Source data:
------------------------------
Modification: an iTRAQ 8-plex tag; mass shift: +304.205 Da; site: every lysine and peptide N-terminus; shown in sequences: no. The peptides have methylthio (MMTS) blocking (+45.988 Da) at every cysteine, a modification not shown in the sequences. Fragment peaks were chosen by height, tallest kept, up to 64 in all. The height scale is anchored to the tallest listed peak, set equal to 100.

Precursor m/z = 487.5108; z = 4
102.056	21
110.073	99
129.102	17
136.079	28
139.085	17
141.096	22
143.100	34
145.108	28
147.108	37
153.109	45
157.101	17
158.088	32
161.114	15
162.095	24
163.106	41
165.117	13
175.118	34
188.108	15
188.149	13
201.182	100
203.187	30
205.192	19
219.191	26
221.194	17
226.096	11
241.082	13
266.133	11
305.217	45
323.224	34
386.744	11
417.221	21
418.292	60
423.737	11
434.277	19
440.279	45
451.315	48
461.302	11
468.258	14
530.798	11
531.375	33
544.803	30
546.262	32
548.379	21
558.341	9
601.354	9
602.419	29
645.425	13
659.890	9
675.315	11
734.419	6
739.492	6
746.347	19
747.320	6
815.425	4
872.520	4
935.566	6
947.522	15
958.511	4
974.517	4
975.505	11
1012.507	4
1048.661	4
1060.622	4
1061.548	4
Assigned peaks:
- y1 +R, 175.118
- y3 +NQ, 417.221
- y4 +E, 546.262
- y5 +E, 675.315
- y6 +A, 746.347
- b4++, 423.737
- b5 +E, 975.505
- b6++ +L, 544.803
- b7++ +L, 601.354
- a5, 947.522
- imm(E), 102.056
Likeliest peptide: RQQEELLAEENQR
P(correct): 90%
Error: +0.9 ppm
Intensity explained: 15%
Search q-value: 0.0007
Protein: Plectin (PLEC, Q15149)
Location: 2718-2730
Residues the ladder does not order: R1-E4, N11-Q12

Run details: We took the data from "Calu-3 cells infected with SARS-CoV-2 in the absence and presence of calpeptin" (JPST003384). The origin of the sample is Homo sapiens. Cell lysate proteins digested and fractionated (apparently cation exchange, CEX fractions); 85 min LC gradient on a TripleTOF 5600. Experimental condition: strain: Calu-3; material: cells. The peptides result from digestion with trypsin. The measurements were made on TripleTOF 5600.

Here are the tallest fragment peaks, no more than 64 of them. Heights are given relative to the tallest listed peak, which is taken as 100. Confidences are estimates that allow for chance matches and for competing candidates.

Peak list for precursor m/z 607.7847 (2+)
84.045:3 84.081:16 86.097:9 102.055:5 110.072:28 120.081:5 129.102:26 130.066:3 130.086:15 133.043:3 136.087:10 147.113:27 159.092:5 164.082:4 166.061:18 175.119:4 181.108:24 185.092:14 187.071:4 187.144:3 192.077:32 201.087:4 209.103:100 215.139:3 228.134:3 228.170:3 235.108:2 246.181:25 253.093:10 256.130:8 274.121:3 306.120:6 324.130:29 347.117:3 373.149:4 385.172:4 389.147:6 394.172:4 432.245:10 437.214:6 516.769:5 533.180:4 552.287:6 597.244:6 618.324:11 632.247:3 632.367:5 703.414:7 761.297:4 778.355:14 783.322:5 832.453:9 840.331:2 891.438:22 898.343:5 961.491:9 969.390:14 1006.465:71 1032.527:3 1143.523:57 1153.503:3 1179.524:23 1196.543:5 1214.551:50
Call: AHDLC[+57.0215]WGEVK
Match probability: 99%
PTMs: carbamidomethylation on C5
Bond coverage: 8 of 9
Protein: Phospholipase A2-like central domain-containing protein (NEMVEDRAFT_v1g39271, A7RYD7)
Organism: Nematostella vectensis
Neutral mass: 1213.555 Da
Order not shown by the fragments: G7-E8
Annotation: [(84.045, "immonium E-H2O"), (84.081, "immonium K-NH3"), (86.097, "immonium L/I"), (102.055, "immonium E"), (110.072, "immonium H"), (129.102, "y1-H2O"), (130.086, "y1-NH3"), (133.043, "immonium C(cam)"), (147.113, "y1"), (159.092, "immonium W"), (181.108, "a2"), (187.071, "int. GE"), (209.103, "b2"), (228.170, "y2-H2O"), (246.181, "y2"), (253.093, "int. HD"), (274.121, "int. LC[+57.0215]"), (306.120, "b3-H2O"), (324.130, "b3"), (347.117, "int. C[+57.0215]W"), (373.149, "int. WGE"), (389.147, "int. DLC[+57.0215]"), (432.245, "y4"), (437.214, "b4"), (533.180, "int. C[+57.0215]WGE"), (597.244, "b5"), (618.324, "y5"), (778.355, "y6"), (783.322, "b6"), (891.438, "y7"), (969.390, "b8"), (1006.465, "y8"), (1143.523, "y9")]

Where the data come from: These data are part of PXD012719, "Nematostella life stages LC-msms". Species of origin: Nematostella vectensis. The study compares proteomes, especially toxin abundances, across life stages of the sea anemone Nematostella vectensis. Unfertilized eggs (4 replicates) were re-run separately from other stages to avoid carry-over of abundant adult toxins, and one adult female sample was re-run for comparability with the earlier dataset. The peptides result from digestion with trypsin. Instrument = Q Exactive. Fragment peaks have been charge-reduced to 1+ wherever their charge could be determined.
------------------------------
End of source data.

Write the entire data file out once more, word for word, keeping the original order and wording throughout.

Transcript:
Modification: an iTRAQ 8-plex tag; mass shift: +304.205 Da; site: every lysine and peptide N-terminus; shown in sequences: no. The peptides have methylthio (MMTS) blocking (+45.988 Da) at every cysteine, a modification not shown in the sequences. Fragment peaks were chosen by height, tallest kept, up to 64 in all. The height scale is anchored to the tallest listed peak, set equal to 100.

Precursor m/z = 487.5108; z = 4
102.056	21
110.073	99
129.102	17
136.079	28
139.085	17
141.096	22
143.100	34
145.108	28
147.108	37
153.109	45
157.101	17
158.088	32
161.114	15
162.095	24
163.106	41
165.117	13
175.118	34
188.108	15
188.149	13
201.182	100
203.187	30
205.192	19
219.191	26
221.194	17
226.096	11
241.082	13
266.133	11
305.217	45
323.224	34
386.744	11
417.221	21
418.292	60
423.737	11
434.277	19
440.279	45
451.315	48
461.302	11
468.258	14
530.798	11
531.375	33
544.803	30
546.262	32
548.379	21
558.341	9
601.354	9
602.419	29
645.425	13
659.890	9
675.315	11
734.419	6
739.492	6
746.347	19
747.320	6
815.425	4
872.520	4
935.566	6
947.522	15
958.511	4
974.517	4
975.505	11
1012.507	4
1048.661	4
1060.622	4
1061.548	4
Assigned peaks:
- y1 +R, 175.118
- y3 +NQ, 417.221
- y4 +E, 546.262
- y5 +E, 675.315
- y6 +A, 746.347
- b4++, 423.737
- b5 +E, 975.505
- b6++ +L, 544.803
- b7++ +L, 601.354
- a5, 947.522
- imm(E), 102.056
Likeliest peptide: RQQEELLAEENQR
P(correct): 90%
Error: +0.9 ppm
Intensity explained: 15%
Search q-value: 0.0007
Protein: Plectin (PLEC, Q15149)
Location: 2718-2730
Residues the ladder does not order: R1-E4, N11-Q12

Run details: We took the data from "Calu-3 cells infected with SARS-CoV-2 in the absence and presence of calpeptin" (JPST003384). The origin of the sample is Homo sapiens. Cell lysate proteins digested and fractionated (apparently cation exchange, CEX fractions); 85 min LC gradient on a TripleTOF 5600. Experimental condition: strain: Calu-3; material: cells. The peptides result from digestion with trypsin. The measurements were made on TripleTOF 5600.

Here are the tallest fragment peaks, no more than 64 of them. Heights are given relative to the tallest listed peak, which is taken as 100. Confidences are estimates that allow for chance matches and for competing candidates.

Peak list for precursor m/z 607.7847 (2+)
84.045:3 84.081:16 86.097:9 102.055:5 110.072:28 120.081:5 129.102:26 130.066:3 130.086:15 133.043:3 136.087:10 147.113:27 159.092:5 164.082:4 166.061:18 175.119:4 181.108:24 185.092:14 187.071:4 187.144:3 192.077:32 201.087:4 209.103:100 215.139:3 228.134:3 228.170:3 235.108:2 246.181:25 253.093:10 256.130:8 274.121:3 306.120:6 324.130:29 347.117:3 373.149:4 385.172:4 389.147:6 394.172:4 432.245:10 437.214:6 516.769:5 533.180:4 552.287:6 597.244:6 618.324:11 632.247:3 632.367:5 703.414:7 761.297:4 778.355:14 783.322:5 832.453:9 840.331:2 891.438:22 898.343:5 961.491:9 969.390:14 1006.465:71 1032.527:3 1143.523:57 1153.503:3 1179.524:23 1196.543:5 1214.551:50
Call: AHDLC[+57.0215]WGEVK
Match probability: 99%
PTMs: carbamidomethylation on C5
Bond coverage: 8 of 9
Protein: Phospholipase A2-like central domain-containing protein (NEMVEDRAFT_v1g39271, A7RYD7)
Organism: Nematostella vectensis
Neutral mass: 1213.555 Da
Order not shown by the fragments: G7-E8
Annotation: [(84.045, "immonium E-H2O"), (84.081, "immonium K-NH3"), (86.097, "immonium L/I"), (102.055, "immonium E"), (110.072, "immonium H"), (129.102, "y1-H2O"), (130.086, "y1-NH3"), (133.043, "immonium C(cam)"), (147.113, "y1"), (159.092, "immonium W"), (181.108, "a2"), (187.071, "int. GE"), (209.103, "b2"), (228.170, "y2-H2O"), (246.181, "y2"), (253.093, "int. HD"), (274.121, "int. LC[+57.0215]"), (306.120, "b3-H2O"), (324.130, "b3"), (347.117, "int. C[+57.0215]W"), (373.149, "int. WGE"), (389.147, "int. DLC[+57.0215]"), (432.245, "y4"), (437.214, "b4"), (533.180, "int. C[+57.0215]WGE"), (597.244, "b5"), (618.324, "y5"), (778.355, "y6"), (783.322, "b6"), (891.438, "y7"), (969.390, "b8"), (1006.465, "y8"), (1143.523, "y9")]

Where the data come from: These data are part of PXD012719, "Nematostella life stages LC-msms". Species of origin: Nematostella vectensis. The study compares proteomes, especially toxin abundances, across life stages of the sea anemone Nematostella vectensis. Unfertilized eggs (4 replicates) were re-run separately from other stages to avoid carry-over of abundant adult toxins, and one adult female sample was re-run for comparability with the earlier dataset. The peptides result from digestion with trypsin. Instrument = Q Exactive. Fragment peaks have been charge-reduced to 1+ wherever their charge could be determined.